Midterms: Constitutional Offices

Comparing state constitutional office results

We’re looking at Constitutional Offices in this post. That’s our:

  • Governor
  • Lt. Governor
  • Attorney General
  • Auditor
  • Treasurer
  • Land Commissioner
  • Secretary of State

The most popular elected official in Arkansas?

If I asked you who the most popular Arkansas elected official was this Midterm, you might say Sarah Huckabee Sanders or John Boozman. But you’d be wrong.

It’s Tommy Land, our State Land Commissioner. And yeah, that’s his actual name.

More people cast their vote for Tommy Land than any other official on the ballot in Arkansas this year – including the US Senate race featuring John Boozman.

If you guessed Sarah Huckabee Sanders? She actually performed worse than any other statewide elected official.

It’s this guy.

The data

Performance by total votes received

Tommy Land received more than 611,000 votes, around 40,000 more votes than Sarah Huckabee Sanders received. That’s despite the fact that about 18,000 fewer people voted in the Land Commissioner’s race compared to the Governor’s race.

You can see the breakdown of the constitutional offices below. Basically, by total votes received, the order of performance was:

  1. Land Commissioner – Tommy Land
  2. Attorney General – Tim Griffin
  3. Secretary of State – John Thurston
  4. Auditor – Dennis Milligan
  5. Treasurer – Mark Lowery
  6. Lt. Governor – Leslie Rutledge
  7. Governor – Sarah Huckabee Sanders


Remember in our previous post, we noted how important the number of candidates is in comparing race performance? That’s at play somewhat here. The top 3 candidates on the list above were all in 2-candidate races (a Republican and Democrat only). Three of the bottom 4 candidates were in races with 3 candidates. Mark Lowery in the Treasurer’s Office was the outlier there, receiving less votes than the other 2-candidate races.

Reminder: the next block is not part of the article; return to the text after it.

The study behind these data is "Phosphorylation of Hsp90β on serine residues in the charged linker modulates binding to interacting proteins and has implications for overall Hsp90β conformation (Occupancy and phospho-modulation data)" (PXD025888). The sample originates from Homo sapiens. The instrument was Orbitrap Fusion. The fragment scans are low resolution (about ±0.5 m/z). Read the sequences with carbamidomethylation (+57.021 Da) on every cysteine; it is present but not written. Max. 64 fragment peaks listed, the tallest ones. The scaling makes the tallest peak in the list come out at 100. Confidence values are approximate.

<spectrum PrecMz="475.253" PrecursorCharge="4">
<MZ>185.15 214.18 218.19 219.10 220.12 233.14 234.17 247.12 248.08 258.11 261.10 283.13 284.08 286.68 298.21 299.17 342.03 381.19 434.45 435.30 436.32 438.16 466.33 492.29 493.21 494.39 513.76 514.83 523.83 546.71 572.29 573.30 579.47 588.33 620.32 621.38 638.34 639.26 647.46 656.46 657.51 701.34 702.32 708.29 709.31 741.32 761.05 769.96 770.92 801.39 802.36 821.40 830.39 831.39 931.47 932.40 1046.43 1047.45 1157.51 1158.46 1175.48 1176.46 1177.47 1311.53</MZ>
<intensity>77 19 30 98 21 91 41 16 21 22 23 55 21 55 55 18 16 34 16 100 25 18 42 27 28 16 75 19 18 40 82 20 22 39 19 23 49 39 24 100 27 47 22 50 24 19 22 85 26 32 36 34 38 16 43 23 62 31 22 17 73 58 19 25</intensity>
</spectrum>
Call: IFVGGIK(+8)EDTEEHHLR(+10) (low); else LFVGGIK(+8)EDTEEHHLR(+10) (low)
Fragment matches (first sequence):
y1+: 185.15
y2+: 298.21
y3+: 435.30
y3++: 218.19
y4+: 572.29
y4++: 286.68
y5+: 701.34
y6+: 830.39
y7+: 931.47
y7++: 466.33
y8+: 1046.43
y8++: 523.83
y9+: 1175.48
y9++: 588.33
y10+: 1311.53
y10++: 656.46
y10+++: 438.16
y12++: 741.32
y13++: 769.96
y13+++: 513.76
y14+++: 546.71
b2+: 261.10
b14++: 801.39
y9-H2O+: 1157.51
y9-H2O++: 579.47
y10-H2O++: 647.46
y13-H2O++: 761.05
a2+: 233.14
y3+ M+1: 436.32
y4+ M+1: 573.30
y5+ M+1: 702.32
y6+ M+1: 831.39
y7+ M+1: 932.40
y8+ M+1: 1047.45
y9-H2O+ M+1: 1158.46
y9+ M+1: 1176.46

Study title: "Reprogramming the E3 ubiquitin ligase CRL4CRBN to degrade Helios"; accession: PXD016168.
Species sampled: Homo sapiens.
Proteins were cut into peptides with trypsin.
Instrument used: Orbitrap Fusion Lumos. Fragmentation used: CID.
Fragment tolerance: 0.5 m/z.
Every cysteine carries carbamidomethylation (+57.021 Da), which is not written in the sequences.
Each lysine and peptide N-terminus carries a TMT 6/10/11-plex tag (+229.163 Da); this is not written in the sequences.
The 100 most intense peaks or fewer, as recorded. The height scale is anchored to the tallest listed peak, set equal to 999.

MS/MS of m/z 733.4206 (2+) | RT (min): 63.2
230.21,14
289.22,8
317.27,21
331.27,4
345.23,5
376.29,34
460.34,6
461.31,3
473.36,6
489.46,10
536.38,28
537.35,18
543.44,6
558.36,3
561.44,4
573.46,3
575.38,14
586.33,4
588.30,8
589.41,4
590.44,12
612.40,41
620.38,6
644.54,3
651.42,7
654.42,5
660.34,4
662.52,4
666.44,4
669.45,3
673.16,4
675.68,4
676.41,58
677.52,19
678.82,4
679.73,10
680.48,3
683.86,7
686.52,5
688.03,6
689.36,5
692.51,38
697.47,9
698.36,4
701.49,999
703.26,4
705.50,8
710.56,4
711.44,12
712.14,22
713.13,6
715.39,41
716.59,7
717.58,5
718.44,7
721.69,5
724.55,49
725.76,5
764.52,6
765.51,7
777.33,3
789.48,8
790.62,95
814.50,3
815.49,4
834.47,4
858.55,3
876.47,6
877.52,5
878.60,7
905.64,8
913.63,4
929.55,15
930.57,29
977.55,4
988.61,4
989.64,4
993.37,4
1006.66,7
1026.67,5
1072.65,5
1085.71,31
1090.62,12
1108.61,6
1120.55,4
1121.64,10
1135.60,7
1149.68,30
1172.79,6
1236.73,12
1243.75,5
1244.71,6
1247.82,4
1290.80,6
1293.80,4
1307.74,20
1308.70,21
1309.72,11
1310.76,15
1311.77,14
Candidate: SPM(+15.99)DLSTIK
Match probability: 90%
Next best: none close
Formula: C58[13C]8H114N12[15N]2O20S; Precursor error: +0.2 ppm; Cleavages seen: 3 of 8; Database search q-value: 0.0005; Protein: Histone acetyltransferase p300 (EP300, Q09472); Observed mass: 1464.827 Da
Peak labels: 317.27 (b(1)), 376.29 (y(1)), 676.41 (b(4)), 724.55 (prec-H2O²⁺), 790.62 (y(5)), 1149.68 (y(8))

You can see this in the chart below. It’s divided into sections – races with 2 candidates and races with 3 candidates. The horizontal line across represents the average number of votes the winner got for each race type.

Performance by % of vote attained

So what if we look at the percent of the vote the candidate received instead of the total votes they received? Does that change anything? Not substantially.

Statewide Republican candidates averaged 66% of the vote. That’s slightly worse than the average performance of Republican State Senators (69%) and Republican State Representatives (68%). So one way to think about this is the local Republican candidates tended to do better than the statewide Republican candidates.

You can see below that the top performer, Tommy Land, received 69% of the vote, 3% more than the average. Sarah Huckabee Sanders received 63% of the vote, 3% less than the average.


Remember how we keep harping on how important the number of candidates in the race is? You can see that here. Those in 2-candidate races averaged 68% of the vote. Those in 3-candidate races averaged 65% of the vote.

Here are those same races broken down by the number of candidates in the race.

Next up?

So, you can see that Republicans clearly dominated the races for Constitutional offices, with slight variations in performance among the candidates. And perhaps the stronger candidates weren’t necessarily the ones that were expected.

Next up, we’ll dive into what may have caused those variations and where particular candidates did well and maybe not so well. We’ll look at gender, geography, and third-party pull.

Coming up next: Why and Where